KIEV, UkraineA forest fire raged late Tuesday about 12 miles from the remains of the Chernobyl nuclear power plant in Ukraine, officials said.
Zoryan Shkiryak, acting head of Ukraines emergency services, said 200 firefighters were at the scene trying to put out the fire but the situation was otherwise fully under control. The fire was likely caused by arson or a permitted fire that got out of hand, the statement said.
Ukrainian officials assured the public that a fire so close to the scene of the 1986 nuclear disaster didn’t present a major health hazard. The fire damaged several villages in the exclusion zone of territories around the reactor that were rendered uninhabitable by contamination, the Interior Ministry said, and authorities were working to evacuate illegal squatters from the region.
The situation is under control our state emergency service is working quite hard to prevent the fire from expanding, Ukrainian Prime Minister Arseniy Yatsenyuk said in televised remarks, adding that radiation levels had not increased.
But Mr. Yatsenyuk said the fire was the largest of its kind since 1992, raising alarm in a region where some 50 people died and roughly 4,000 faced premature death due to radiation after the Chernobyl accident, according to World Health Organization estimates.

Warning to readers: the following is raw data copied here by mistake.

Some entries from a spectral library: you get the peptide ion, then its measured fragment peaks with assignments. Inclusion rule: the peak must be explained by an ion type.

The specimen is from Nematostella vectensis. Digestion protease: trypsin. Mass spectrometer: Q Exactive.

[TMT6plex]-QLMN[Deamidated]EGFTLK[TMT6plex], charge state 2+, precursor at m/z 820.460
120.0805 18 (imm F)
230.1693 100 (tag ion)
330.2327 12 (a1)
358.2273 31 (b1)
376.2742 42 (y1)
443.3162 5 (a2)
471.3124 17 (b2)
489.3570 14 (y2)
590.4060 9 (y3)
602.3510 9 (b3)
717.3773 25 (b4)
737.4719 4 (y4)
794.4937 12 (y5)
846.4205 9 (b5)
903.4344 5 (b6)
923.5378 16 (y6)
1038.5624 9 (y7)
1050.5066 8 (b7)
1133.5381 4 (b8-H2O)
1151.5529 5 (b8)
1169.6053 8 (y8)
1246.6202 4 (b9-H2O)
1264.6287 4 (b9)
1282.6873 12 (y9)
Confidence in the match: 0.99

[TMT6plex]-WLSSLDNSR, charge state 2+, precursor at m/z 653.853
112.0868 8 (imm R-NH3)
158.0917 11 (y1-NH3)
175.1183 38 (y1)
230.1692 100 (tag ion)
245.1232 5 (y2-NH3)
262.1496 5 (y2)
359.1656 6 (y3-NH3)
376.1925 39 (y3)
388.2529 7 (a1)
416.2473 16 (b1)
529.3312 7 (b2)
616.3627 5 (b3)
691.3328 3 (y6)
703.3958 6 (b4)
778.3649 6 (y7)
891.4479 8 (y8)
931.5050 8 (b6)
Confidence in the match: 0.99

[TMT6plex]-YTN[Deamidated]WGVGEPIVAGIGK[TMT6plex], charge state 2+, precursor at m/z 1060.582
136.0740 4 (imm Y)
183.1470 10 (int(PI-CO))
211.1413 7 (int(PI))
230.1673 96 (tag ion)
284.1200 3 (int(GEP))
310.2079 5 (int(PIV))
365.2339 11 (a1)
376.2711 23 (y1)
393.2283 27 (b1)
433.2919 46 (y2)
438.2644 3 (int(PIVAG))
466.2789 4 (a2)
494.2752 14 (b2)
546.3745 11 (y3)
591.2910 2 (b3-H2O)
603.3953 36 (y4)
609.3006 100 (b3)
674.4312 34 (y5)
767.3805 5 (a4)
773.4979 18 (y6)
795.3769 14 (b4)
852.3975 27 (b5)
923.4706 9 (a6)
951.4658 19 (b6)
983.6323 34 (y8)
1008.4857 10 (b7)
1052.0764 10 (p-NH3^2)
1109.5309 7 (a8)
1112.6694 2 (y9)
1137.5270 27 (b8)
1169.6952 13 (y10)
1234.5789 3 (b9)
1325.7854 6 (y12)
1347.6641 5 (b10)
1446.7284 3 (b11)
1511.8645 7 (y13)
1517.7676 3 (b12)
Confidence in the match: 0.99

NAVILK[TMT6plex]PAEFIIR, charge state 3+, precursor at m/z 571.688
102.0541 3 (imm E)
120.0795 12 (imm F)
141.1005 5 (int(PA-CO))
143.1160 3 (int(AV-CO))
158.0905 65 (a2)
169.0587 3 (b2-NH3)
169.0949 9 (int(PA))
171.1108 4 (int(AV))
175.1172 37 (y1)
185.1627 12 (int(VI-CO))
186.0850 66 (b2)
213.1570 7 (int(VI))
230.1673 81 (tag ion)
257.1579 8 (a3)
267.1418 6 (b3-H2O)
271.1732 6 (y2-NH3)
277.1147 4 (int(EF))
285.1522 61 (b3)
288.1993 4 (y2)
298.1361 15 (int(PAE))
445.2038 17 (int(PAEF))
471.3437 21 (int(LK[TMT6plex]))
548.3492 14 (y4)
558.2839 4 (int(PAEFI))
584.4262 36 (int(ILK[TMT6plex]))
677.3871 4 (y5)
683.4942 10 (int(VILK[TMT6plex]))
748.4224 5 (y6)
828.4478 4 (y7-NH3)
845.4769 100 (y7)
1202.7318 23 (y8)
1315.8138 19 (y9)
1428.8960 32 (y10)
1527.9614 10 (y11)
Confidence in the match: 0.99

The flames are attacking the forest in the direction of the Chernobyl atomic plant, Minister of Interior Arsen Avakov wrote on his official Facebook page.
Ukrainian President Petro Poroshenko traveled to Chernobyl, about 60 miles from Kiev, over the weekend to commemorate the anniversary of the accident.
At the time of the accident in 1986, the Chernobyl nuclear plant was under the direct jurisdiction of the central authorities of the Soviet Union. An explosion and fire released large quantities of radioactive particles into the atmosphere, which spread over neighboring countries. The reactor unit that caught fire and exploded is now entombed under concrete.
The European Bank for Reconstruction and Development, the European Commission and the Group of Seven leading economies are trying to fill a funding gap of 615 million ($652 million) to fully enclose the site by late 2017. The new structure being built, called New Safe Confinement, is an arched steel enclosure over 100 yards in height that will cover the ill-fated reactor for at least 100 years.
The budget has risen due to design modifications and changes to the scope of the project. To fill the funding shortfall, the European Bank has pledged another 350 million provided the European Commission and G-7 together contribute 165 million. That still leaves a 100 million gap that the institutions hope nations outside the G-7 will fill.